Lindsey Graham, South Carolina’s senior U.S. senator, said there is “no place” for hate or bigotry in the Republican Party.
Graham, a Republican from Seneca, spoke Wednesday in Chester County, telling a crowd of around 200 people that he was praying for the friends and family of Heather Heyer.
Heyer, a white legal assistant from Charlottesville, Va., was killed and 19 others were injured Saturday when a car plowed into counter-protesters who had taken to the streets to decry what was believed to be the country's biggest gathering of white nationalists in at least a decade.
“She died a needless death at the hands of a hateful young man,” Graham said at the third annual S.C. I-77 Alliance Economic Development Summit in Richburg.
Graham’s comments offered a stark contrast to President Donald Trump, who critics say buoyed the white nationalist movement by equating activists protesting racism with the white supremacists who marched near the University of Virginia.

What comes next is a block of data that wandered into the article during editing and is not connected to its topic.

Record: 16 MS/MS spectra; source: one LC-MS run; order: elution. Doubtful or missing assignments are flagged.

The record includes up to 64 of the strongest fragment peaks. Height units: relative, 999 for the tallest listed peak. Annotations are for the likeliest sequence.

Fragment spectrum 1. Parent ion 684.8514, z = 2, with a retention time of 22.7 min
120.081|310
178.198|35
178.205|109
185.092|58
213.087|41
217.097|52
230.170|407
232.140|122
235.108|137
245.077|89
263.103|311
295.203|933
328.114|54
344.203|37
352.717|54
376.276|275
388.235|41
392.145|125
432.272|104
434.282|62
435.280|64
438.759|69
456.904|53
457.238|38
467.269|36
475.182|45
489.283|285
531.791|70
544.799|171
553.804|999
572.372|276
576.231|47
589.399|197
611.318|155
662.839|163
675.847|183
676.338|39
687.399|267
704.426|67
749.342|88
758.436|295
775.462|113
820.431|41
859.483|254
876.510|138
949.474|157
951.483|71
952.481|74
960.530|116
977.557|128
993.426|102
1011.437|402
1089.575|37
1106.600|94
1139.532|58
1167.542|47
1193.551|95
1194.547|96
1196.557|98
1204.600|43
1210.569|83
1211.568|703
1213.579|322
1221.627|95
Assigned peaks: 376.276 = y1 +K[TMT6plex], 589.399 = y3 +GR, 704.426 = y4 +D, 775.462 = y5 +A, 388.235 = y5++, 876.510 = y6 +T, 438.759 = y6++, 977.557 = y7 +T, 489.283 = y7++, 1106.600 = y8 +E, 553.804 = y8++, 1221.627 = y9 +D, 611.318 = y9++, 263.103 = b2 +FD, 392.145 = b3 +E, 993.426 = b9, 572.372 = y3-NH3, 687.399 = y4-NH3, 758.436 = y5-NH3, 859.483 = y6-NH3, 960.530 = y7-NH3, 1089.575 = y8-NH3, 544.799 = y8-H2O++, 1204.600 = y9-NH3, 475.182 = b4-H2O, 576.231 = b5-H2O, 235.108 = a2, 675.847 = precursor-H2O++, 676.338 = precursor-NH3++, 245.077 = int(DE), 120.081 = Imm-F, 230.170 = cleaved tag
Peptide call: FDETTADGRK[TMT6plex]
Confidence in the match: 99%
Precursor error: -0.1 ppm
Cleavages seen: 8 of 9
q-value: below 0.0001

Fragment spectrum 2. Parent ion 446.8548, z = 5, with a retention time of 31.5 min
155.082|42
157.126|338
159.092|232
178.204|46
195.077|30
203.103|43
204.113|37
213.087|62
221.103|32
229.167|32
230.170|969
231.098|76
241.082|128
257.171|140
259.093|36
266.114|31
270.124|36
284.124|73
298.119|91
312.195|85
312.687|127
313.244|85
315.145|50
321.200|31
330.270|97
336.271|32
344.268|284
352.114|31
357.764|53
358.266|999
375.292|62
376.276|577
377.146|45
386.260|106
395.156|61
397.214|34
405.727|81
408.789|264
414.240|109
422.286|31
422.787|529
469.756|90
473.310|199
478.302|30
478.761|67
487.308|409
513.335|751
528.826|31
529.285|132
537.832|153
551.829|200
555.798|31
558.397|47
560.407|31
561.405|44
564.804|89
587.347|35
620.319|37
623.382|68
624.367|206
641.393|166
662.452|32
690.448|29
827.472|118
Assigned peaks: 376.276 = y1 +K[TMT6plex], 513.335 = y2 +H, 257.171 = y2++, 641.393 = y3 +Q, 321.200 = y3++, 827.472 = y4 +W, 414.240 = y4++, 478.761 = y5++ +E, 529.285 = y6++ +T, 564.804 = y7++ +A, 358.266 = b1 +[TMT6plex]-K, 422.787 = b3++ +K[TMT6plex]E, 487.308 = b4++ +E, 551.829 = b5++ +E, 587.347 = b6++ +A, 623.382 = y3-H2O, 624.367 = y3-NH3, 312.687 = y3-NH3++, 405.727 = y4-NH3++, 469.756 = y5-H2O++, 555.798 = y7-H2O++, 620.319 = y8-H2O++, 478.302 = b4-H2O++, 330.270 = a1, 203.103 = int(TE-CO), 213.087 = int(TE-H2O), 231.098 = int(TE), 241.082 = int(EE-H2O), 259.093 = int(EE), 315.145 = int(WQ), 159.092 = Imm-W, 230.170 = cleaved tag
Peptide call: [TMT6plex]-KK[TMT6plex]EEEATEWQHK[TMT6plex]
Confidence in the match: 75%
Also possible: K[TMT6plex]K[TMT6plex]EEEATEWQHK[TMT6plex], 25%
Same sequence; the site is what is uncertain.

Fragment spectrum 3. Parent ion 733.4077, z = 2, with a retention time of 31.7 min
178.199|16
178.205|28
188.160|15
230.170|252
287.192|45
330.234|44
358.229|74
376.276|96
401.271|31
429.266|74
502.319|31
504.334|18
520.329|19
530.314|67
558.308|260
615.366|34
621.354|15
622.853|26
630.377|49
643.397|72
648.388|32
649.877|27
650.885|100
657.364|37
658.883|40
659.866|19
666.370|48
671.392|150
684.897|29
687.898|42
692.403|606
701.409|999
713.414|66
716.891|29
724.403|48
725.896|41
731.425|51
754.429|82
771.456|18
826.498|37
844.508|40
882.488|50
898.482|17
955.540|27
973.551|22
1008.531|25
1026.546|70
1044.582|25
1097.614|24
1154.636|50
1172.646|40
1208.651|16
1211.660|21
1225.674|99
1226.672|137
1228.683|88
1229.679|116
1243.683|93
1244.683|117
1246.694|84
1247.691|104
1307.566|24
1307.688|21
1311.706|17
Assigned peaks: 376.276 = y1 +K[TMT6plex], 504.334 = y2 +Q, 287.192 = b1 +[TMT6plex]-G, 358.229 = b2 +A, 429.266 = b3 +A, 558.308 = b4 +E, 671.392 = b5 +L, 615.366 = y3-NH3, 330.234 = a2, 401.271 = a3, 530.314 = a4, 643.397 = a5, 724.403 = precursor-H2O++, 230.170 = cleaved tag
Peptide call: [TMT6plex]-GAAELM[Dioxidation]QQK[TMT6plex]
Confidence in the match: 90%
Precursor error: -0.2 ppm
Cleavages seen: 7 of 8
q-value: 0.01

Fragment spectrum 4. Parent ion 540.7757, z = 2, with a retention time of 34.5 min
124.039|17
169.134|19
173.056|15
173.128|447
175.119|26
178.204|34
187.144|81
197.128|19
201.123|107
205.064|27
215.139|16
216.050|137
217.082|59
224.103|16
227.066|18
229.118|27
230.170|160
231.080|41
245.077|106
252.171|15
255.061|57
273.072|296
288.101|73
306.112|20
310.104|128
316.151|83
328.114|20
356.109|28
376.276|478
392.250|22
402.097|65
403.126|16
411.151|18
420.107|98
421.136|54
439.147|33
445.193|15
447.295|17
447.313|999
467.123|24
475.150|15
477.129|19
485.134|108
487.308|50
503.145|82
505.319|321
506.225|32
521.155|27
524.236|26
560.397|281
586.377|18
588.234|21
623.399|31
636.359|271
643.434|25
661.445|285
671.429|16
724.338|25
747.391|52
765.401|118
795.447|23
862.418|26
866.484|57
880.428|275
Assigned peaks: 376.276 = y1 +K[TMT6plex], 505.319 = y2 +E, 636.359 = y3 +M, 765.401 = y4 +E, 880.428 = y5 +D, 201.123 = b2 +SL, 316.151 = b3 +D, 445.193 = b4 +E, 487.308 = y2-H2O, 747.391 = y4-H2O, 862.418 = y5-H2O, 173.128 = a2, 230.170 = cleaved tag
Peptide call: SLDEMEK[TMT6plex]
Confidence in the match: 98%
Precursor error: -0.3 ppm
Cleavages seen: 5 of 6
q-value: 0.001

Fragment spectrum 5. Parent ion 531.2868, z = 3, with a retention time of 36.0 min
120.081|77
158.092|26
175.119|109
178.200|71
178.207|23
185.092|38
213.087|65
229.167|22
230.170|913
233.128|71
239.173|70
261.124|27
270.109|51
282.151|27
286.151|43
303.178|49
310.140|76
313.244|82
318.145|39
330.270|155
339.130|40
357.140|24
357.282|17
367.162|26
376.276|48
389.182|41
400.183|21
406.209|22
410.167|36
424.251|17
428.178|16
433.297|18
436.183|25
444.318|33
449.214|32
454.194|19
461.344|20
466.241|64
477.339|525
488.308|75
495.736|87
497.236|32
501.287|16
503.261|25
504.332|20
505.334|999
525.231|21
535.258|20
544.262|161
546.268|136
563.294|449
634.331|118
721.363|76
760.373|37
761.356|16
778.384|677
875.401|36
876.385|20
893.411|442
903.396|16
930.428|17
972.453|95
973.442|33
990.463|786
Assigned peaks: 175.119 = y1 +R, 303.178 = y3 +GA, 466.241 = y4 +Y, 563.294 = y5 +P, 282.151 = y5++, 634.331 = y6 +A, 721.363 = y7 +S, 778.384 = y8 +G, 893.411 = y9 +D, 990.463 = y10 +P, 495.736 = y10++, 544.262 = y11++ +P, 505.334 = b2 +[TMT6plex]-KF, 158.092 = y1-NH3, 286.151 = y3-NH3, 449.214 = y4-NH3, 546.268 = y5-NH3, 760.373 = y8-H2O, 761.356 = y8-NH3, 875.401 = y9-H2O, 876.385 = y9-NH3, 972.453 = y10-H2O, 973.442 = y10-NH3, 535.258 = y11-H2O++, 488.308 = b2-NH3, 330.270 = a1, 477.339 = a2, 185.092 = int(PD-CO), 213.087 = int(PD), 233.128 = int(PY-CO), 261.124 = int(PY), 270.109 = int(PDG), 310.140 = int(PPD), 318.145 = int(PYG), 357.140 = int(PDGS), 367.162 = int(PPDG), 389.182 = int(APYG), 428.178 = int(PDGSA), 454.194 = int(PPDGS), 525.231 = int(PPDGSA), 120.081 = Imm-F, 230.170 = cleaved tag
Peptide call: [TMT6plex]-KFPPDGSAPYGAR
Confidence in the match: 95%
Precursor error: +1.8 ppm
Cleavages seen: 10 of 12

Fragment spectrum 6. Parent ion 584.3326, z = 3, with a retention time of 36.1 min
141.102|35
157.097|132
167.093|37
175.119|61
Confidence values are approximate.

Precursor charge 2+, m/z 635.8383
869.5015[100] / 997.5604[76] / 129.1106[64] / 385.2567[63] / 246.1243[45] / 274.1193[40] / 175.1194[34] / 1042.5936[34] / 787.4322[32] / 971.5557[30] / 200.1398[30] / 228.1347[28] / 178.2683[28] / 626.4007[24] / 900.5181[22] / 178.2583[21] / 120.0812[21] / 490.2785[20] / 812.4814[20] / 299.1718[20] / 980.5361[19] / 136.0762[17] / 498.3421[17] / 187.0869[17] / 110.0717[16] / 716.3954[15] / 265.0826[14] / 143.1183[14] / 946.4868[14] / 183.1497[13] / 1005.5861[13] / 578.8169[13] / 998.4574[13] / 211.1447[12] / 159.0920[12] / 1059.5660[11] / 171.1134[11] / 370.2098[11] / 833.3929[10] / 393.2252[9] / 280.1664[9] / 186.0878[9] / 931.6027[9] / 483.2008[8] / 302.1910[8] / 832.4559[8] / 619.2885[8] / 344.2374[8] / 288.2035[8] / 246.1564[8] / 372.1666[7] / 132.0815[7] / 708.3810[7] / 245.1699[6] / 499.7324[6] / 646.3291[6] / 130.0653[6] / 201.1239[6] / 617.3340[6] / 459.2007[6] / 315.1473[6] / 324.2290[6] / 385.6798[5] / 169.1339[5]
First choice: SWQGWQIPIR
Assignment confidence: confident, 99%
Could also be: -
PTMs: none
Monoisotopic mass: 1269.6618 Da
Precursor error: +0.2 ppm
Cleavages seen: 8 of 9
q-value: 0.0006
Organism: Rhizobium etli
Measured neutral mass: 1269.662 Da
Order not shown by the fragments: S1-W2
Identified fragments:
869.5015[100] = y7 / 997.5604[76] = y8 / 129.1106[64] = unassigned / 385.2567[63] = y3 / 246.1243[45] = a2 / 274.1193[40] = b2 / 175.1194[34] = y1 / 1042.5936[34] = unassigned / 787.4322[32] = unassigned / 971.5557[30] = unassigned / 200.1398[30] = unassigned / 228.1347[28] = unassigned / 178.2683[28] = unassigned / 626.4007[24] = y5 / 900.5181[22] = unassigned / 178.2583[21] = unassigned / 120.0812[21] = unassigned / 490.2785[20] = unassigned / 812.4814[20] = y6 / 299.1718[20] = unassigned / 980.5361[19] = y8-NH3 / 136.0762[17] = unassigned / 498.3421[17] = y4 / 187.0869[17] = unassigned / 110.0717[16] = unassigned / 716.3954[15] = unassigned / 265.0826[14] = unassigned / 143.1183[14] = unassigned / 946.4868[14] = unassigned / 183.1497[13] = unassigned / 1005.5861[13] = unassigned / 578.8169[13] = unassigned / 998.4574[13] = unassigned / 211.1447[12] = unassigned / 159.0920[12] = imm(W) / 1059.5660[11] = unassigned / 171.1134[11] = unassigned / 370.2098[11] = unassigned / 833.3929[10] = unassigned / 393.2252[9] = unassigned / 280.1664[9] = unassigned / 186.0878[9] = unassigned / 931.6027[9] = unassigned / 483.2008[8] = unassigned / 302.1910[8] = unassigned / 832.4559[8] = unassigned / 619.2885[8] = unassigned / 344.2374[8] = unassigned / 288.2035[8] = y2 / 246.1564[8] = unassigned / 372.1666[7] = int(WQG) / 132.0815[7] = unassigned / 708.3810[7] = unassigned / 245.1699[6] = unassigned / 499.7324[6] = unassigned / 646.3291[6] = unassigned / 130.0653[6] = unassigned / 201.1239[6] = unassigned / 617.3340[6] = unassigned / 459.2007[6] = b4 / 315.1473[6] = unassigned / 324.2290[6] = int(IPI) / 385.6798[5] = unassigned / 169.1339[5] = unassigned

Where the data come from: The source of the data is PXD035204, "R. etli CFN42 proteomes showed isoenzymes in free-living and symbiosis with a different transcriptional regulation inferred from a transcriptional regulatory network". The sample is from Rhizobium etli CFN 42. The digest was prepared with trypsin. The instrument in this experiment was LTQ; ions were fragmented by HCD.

Graham said he could remember seeing members of the Ku Klux Klan while walking with his father down the streets of his hometown, Central, in Pickens County.
“I remember my Dad saying, ‘Don’t worry, those people are crazy,’” Graham said. “How far we have come, and how far we have to go.”
Graham pledged that he would oppose “bigotry and hate” as a conservative and Republican.
“There is no place for bigotry in the conservative world and no place for hate in my Republican Party,” he said.
South Carolina Gov. Henry McMaster, the summit’s keynote speaker, said Trump “has no trouble expressing himself.”
He said he didn’t believe there would be any similar marches or rallies in South Carolina.
“No one would tolerate that anger and hatred,” McMaster said.
Soon after leaving the summit, Graham tweeted that Trump’s words were “dividing Americans” and called for the president to work to unify.
Republican Tim Scott, South Carolina’s junior U.S. senator from North Charleston, also took a swipe at Trump on Twitter, calling for leadership that sees “no gray area” with racism.
During a news conference Tuesday, Trump blamed both neo-Nazis and Ku Klux Klan members, as well as the counter-protesters for the violence.